Cunningham believes in a thorough overhaul of our prison system. The Cunningham Administration will abolish for-profit prisons, focus on rehabilitation efforts by offering assistance to gang members and employment programs for ex-felons, increase the funding for halfway houses, and encourage the Federal funding of in-prison re-education programs that focus on tradecraft.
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Cunningham’s Prison Reform Doctrine
Private Prisons Must Be Abolished
Private prisons — prisons where individuals are incarcerated by a third party that is contracted by a government agency — held approximately 7% of state prisoners and 15% of Federal prisoners in 2015. In theory a good idea (the state has too many prisoners and not enough space in the government-run prison system, and either the inability or the unwillingness to build more infrastructure to accommodate these prisoners), for-profit prisons have an institutional history of violence, corruption and minimal savings for the government. The Cunningham Administration will abolish private prisons by purchasing these prisons from third parties and absorbing them as Federal assets. Additionally, Cunningham will ensure that corrupt officials and supervisors of these private prisons will be prosecuted to the fullest extent of the law.
Prison: An Exit Strategy
In order to provide felons with a fair chance at a different way of life when they inevitably exit prison, the Cunningham Administration will provide prisons with tradecraft educational programs, and bolster the government funding of halfway houses. In taking this two-pronged approach to assistance, felons and ex-felons will be able to obtain professional qualifications and affordable housing. Allowing ex-felons affordable living arrangements and alternative ways to support themselves once they are out of prison are vital to breaking the cycle of multiple incarcerations and easing the current pressure on the prison system.
Prisons & Gangs: An Exodus from the Cycle
America is plagued by gangs that have spread across the country and taken root coast to coast. They spring up where there is poverty, despair, and dissolution. They swallow up promising members of our community, and very few escape the grasp of the gang life once inducted. Cunningham believes that in order to combat gang violence and allow people vulnerable to recruitment the opportunity to better their lives and be productive members of society, we must implement certain social programs aimed at reintegration and employment.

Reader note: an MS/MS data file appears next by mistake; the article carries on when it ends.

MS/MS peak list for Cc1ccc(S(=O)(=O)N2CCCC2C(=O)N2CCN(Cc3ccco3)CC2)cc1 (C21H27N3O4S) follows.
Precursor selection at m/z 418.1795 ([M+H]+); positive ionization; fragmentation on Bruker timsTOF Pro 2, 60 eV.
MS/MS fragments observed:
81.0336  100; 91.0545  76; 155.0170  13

In order to eradicate gangs from our communities, we must offer a way out to those already entrenched in these violent organizations. Cunningham will introduce the Exodus Program, a government-financed program aimed at societal re-entry for gang members.
The Exodus Program relies on the cooperation of prisons, local police and businesses with gang members proactively seeking an exit strategy. First, the Cunningham Administration will require all state and federal prisons to have tattoo removal services available to all prisoners. Incarcerated gang members will have the ability to remove tattoos while serving time, allowing them the ability to enter society free of gang markings. Additionally, upon finishing their sentence, prisoners previously affiliated with gangs will be given the option of relocation to start a new life somewhere else — housing will be provided through local Housing and Urban Development centers. Finally, businesses will receive additional tax breaks for hiring newly released prisoners.
New Dawn Program
Obtaining gainful employment with a criminal record is a challenging task, but without the opportunity of employment and the chance of becoming a productive member of society, it becomes almost impossible not to fall back into a life of crime. To combat this vicious cycle, Cunningham has proposed a radical solution called the New Dawn Program. The Cunningham Administration will partner with the Peace Corps, Department of State and the Department of Justice to give ex-felons a fighting chance for success in life.
The New Dawn Program will offer ex-felons a means to have their backgrounds cleared of prior convictions through service overseas as a Peace Corps volunteer. Ex-felons will join a special wing of the Peace Corps and travel through the Department of State to developing nations to volunteer. Similar to a military enlistment in respect to periods of enlistment, ex-felons will receive a paycheck equivalent to that of a junior enlisted member of the Department of Defense. Upon the completion of their obligated time of service, ex-felons will receive a letter from the Department of Justice stating their criminal records have been expunged.
Overall, reforming the American prison system will take cooperation between states, prisons, business owners, federal departments and local communities themselves. Ultimately, the solution to preventing high levels of incarceration and remedying the nation’s prison problem is to provide vulnerable populations with assistance, and those who are already part of the prison system with a way to start over. The Cunningham Administration will approach the prison system from a number of different angles in order to provide a holistic solution and allow for real change to take root.